If something has a usefulness or beauty outside of the patriarchal paradigm (like growing food, raising children, knitting your own socks, and oooooh pretty colors!) then there are valid reason for pursuing the activity. What usefulness does dressing in feminine gender drag (displaying and accentuating the markers of the female body that reduce women to walking tits and ass–fuckable commodities– that can’t run away because we’re wearing high heels) serve? It looks pretty (why?–we’re supposed to think that)? Make-up is fun (why?–we’re supposed to think that)? Oh boy, yeah, thats a stinky rationalization wallowing in denial. No. The reason we dress up in feminine gender drag is because we are suppose to and if we don’t we face censure or, in some cultures, outright punishment. And if we do conform to the fashion, we get approval from others in our culture.

    Therefore, saying, “I like to play dress-up and look girly” is nice and all, but its not a valid political statement and when you are a member of an oppressed class, everything you do is a political statement. Even deciding which shoes you wear in the morning is a matter of “am I going to participate in my own oppression or am I going to use my brain instead of my hot ass to get attention today?”

    So, dressing up isn’t creative or artful, it is just copying what the dominant culture lays out for the sex class to do and the only fun involved is picking which colors go where and the the REACTIONs of the people you’ll be displaying to. Other traditionally feminine endevours that have actual utility are ends in themselves for that reason beyond what the patriarchal culture turns them into for the purposes of denigrating women and the work women traditionally do.

    In other words, its nice girls like to play dress up and boy it sure is fun, but don’t fool yourself into thinking it doesn’t play right into the hands of the patriarchal cultures that reduce you to nothing more than the walking signifiers of sexual availability.

    Fashion and colors used to be used by both sexes to advertise their class (purple was only worn by royalty, only french whores shaved their legs, magistrates wore powdered wigs). Now, men wear clothes that are almost exclusively utilitarian but women are still trapped in a fashios made up of costumes (this fall’s look! The peasant! The Bohemian!). These costumes still signify women’s class. The sex class. A costume designed to titillate (and they all are because they all accentuate the markers of gender difference) is useful only to the person consuming your commodification and its not art since you are just wearing what you are being told your class should wear. Growing your own food is useful. You don’t starve. It is also fun and gardens are quite beautiful.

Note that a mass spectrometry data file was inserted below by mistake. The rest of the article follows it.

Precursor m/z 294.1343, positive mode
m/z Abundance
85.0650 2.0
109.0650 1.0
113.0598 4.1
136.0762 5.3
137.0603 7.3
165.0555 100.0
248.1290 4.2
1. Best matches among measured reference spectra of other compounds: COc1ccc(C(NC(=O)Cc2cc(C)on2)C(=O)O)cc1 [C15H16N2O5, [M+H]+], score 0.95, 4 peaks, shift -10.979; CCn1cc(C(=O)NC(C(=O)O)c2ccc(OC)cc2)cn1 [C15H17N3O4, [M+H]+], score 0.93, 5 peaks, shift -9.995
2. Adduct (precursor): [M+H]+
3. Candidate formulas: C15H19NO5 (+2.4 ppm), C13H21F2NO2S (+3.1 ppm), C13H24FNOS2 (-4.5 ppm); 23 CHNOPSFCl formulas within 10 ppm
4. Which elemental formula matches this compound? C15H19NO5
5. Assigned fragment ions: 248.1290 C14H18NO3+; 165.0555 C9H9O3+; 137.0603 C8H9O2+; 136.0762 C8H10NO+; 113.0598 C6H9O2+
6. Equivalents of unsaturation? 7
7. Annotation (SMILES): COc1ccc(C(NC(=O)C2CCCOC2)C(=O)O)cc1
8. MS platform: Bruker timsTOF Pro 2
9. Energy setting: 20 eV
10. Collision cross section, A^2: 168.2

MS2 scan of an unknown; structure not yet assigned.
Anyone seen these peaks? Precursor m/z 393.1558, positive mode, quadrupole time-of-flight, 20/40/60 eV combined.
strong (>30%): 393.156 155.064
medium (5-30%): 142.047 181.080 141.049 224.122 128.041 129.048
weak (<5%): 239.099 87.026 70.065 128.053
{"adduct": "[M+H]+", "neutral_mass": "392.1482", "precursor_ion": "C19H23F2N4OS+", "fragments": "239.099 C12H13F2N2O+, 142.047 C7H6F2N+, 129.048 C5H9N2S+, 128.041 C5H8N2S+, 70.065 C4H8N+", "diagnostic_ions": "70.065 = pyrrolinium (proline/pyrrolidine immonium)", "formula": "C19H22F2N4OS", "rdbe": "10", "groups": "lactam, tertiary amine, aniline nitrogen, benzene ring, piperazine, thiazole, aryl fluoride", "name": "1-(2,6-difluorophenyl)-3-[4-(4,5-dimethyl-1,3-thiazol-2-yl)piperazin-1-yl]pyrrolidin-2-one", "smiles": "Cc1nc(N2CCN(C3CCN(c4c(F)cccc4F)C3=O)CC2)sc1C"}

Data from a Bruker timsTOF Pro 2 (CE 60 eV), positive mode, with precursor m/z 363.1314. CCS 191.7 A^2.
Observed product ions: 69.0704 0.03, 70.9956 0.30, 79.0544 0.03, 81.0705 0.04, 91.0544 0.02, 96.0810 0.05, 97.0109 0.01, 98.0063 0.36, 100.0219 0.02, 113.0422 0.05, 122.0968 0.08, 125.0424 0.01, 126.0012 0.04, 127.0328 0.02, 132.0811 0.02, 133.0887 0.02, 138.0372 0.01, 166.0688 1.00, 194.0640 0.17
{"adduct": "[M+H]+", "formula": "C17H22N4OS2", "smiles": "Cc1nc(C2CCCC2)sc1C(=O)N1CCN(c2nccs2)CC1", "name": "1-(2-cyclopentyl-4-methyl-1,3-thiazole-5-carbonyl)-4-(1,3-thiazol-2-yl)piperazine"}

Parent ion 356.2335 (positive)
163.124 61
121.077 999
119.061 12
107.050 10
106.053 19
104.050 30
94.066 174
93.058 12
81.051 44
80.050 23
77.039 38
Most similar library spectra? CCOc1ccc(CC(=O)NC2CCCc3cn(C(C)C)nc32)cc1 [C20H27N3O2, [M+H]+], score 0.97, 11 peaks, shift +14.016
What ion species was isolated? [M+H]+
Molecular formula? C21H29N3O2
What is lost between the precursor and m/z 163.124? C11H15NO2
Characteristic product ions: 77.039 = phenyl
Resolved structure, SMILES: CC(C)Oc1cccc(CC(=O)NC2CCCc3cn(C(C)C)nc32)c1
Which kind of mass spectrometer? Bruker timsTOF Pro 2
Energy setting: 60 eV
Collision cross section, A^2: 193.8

Yes, I realize I said the same thing six different ways. Sorry for the long post.

  25. piny
    piny October 6, 2006 at 1:09 pm |

    I would say that they are less valid if the dressing up you do conforms to gender norms because you aren’t being creative or artistic you are simply aping what the dominant culture has told you women do when they dress up. Rather than creating something from nothing (as in art, painting, design, sculpture), you are simply taking what the patriarchy has deemed appropriate for sexual objects to wear and wearing it. Thats not creative or artful, its just enjoying the privilages of conforming to the dominant paradigm.

    But artists of all stripes and at all levels of skill use material from the society around them and exercise their talents in ways approved and understood by the society around them. No one makes anything from nothing.

    I also have a problem seeing childbearing, cooking, housecleaning, etc., as being exempt from this sort of thing because they have “inherent utility.” Sure they do–that’s why women were forced to make themselves useful doing them, and taught to be proud of their ability to do them. A regime that turns women into breeding machines or housekeepers is not less oppressive or less artificial than one that turns women into sex objects.

    Gardening might seem more inherently creative to you, but that probably has more to do with regional and generational codes of femininity and proper female behavior than anything else. A lady’s rose garden, a lady’s apple pie, and a lady’s powdered nose are the same message in a slightly different medium. Ask the prairie muffins.

  26. the15th